Doyle’s Half Dozen: Six takeaways from reading MLK’s ‘Letter from a Birmingham Jail’
This week’s “Doyle’s Half Dozen” focuses on Martin Luther King Jr.’s “Letter from Birmingham Jail.” All six topics relate to what I discovered after reading this powerful literary response. Though I have six, this week’s feature could have been “Doyle’s Dozen.” King’s famous open letter has many inspiring, sobering, challenging and prophetic messages.
On Sunday, my pastor mentioned the Birmingham Jail letter in his sermon, and I was enticed to read it. You can find a transcript of the letter here.
- The Gospel is mentioned four times.
King compares his mission to Paul’s as he wrote, “…and just as the Apostle Paul left his little village of Tarsus and carried the gospel of Jesus Christ to practically every hamlet and city… I too am compelled to carry the gospel of freedom beyond my particular hometown.”
He mentions Paul and the Gospel again when defending himself as an extremist, “Was not Paul an extremist for the gospel of Jesus Christ? – ‘I bear in my body the marks of the Lord Jesus.’”
The fourth time was near the conclusion when he declares the South will recognize its real heroes, who King describes in a list of heroic pioneers, including “young ministers of the gospel.”
- Religious liberty is emphasized
When writing on the topic of civil disobedience and using Shadrach, Meshach and Abednego as Biblical examples, King describes living in a Communist country “where certain principles dear to the Christian faith are suppressed.” He said he would “openly advocate disobeying these anti-religious laws.”
- King’s disappointment with the “white moderate”
“Shallow understanding from people of good will is more frustrating than absolute misunderstanding from people of ill will. Lukewarm acceptance is much more bewildering than outright rejection.”
This reminds me of Rev. 3:16 that mentions Jesus writing to lukewarm Christians. King considers white moderates to be of similar status, as the “great stumbling block in the stride toward freedom” and not the “Ku Klux Klanner.”
- Thoughts on the “contemporary church”
King points out a time when The Church was “very powerful. It was during that period that the early Christians rejoiced when they were deemed worthy to suffer for what they believed.”
I love the analogy he uses of the Church needing to be a “thermostat that transformed the mores of society” and “not merely a thermometer that recorded the ideas and principles of popular opinion.”
He said, “Things are different now. The contemporary church is so often a weak, ineffectual voice with an uncertain sound… If the church of today does not recapture the sacrificial spirit of the early church, it will lose its authentic ring, forfeit the loyalty of missions and be dismissed as an irrelevant social club with no meaning for the twentieth century. I meet young people every day whose disappointment with the church has risen to outright disgust.”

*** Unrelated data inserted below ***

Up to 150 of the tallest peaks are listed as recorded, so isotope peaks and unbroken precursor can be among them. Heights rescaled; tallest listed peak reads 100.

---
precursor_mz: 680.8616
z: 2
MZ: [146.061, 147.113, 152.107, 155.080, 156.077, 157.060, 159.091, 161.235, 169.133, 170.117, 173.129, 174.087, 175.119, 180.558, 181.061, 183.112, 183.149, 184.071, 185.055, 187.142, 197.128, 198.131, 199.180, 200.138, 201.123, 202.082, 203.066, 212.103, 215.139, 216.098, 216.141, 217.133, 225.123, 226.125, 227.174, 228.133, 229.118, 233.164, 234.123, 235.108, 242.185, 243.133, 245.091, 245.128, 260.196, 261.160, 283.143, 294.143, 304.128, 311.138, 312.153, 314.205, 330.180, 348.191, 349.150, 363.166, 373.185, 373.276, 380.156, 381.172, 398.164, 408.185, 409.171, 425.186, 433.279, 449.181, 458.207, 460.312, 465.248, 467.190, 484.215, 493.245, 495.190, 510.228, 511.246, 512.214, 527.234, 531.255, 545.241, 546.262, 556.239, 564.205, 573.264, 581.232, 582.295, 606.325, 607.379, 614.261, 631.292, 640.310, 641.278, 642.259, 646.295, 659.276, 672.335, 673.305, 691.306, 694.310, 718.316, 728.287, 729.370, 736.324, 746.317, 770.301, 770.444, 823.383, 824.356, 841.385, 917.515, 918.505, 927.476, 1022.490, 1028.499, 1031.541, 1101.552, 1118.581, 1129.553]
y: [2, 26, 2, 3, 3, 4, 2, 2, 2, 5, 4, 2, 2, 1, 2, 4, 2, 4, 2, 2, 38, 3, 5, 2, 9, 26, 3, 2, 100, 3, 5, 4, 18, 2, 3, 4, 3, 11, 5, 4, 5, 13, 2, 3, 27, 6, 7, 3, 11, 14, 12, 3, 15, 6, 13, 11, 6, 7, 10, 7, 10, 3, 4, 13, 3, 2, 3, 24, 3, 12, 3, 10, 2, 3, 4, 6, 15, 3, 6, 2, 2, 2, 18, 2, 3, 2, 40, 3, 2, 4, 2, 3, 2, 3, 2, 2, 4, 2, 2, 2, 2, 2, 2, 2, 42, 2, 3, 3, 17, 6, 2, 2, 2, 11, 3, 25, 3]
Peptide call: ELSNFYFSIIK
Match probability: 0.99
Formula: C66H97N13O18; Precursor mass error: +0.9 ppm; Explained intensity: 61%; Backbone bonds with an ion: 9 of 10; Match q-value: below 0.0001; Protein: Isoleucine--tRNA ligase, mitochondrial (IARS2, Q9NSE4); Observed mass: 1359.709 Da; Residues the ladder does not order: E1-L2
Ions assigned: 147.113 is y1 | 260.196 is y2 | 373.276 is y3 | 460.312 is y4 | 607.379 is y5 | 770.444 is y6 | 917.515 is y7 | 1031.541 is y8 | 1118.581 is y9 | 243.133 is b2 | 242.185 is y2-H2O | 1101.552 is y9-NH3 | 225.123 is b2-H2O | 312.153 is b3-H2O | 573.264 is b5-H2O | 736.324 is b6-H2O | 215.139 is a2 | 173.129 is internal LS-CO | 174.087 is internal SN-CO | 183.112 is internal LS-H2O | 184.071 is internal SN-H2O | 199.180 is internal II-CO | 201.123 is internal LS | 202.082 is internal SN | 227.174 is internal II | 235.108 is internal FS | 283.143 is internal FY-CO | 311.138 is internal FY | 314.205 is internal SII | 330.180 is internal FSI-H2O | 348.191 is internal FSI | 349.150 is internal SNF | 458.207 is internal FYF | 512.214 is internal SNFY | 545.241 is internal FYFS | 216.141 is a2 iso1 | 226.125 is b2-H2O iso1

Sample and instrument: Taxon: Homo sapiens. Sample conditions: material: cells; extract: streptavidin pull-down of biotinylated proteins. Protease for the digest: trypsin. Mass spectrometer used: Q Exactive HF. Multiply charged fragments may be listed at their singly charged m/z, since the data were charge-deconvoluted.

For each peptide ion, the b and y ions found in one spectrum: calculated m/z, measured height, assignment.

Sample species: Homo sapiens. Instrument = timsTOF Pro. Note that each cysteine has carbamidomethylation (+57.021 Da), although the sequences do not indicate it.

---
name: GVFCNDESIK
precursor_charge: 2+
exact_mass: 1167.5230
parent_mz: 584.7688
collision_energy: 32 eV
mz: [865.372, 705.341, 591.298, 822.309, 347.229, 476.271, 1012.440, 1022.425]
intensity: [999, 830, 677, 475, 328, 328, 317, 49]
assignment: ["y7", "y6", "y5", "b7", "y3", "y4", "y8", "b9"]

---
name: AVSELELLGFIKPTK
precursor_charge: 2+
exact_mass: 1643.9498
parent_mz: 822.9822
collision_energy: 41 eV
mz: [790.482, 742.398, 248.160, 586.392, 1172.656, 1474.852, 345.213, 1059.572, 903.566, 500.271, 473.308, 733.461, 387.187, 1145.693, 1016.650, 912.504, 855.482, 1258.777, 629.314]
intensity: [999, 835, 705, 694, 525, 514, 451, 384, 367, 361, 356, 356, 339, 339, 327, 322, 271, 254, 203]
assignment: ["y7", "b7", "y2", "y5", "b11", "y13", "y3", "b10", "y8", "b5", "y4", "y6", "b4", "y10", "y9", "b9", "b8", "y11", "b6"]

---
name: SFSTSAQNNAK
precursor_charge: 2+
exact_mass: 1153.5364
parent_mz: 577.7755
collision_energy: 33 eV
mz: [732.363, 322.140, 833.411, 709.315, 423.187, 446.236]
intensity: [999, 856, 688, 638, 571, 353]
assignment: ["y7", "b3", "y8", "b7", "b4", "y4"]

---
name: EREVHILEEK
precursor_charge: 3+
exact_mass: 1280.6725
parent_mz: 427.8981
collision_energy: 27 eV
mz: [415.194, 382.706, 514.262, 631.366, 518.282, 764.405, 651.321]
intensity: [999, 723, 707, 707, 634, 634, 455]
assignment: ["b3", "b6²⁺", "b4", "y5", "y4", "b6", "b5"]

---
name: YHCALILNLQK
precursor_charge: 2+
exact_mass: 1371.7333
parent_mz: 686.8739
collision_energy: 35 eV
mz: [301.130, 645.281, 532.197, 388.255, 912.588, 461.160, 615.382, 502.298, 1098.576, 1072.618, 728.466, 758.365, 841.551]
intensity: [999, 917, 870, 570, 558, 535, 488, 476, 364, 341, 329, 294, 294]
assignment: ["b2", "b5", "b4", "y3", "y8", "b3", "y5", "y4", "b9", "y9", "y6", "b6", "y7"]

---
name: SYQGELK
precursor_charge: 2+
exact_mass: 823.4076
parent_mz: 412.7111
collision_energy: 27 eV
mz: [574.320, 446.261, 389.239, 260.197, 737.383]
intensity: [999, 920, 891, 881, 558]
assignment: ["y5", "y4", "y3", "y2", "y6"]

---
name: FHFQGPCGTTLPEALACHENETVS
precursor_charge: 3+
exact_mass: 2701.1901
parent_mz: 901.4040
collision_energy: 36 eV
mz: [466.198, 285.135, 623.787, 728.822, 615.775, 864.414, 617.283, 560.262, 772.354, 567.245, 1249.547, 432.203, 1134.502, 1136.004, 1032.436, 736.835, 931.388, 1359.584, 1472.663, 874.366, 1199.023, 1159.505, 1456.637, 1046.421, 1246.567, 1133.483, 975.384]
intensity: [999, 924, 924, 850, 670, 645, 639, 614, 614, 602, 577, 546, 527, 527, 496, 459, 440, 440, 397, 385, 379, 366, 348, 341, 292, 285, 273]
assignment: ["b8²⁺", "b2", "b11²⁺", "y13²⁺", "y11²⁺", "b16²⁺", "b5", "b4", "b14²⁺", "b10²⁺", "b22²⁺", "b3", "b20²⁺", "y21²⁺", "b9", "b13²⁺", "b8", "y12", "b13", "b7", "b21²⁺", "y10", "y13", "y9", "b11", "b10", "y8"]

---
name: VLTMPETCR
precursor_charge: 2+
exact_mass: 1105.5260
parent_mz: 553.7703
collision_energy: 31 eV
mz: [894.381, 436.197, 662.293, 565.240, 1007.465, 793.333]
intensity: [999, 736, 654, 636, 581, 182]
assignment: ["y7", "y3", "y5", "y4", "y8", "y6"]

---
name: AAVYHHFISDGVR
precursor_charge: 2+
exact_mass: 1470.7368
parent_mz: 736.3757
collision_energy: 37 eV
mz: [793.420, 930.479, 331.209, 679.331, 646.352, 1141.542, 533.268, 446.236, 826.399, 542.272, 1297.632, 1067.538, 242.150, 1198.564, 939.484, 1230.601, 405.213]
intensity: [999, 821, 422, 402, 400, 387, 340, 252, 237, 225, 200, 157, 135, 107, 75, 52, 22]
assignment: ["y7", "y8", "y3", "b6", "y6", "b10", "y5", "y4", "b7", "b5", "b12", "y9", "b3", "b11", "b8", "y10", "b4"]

- Do-nothingism vs. Hatred and Despair
King shares some interesting thoughts about two opposing forces in the “Negro community.” One force, he writes, demonstrates complacency of people who “have been so completely drained of self-respect… have adjusted to segregation… become insensitive to the problems of the masses.”
The other force represents “bitterness and hatred and comes perilously close to advocating violence.” King names a specific group called “Elijah Muhammad’s Muslim movement.” He writes that this group is “made up of people who have … absolutely repudiated Christianity, and who have concluded that the white man is an incurable devil.”
King stresses the importance of nonviolent demonstrations because if the opposite occurs “millions of Negroes, out of frustration and despair, will seek solace and security in black nationalist ideologies, a development that will lead inevitably to a frightening racial nightmare.”
- Humor expressed in his conclusion
The next-to-last paragraph has some intriguing language. Keep in mind, King is writing this lengthy letter from a jail cell. I appreciate his humility and the details he shares of his conditions.
“Never before have I written a letter this long – or should I say a book? I’m afraid that it is much too long to take your precious time. I can assure you that it would have been much shorter if I had been writing from a comfortable desk, but what else is there to do when you are alone for days in the dull monotony of a narrow jail cell other than write long letters, think strange thoughts, and pray long prayers?”
I am hopeful Dr. King did more praying than thinking strange thoughts.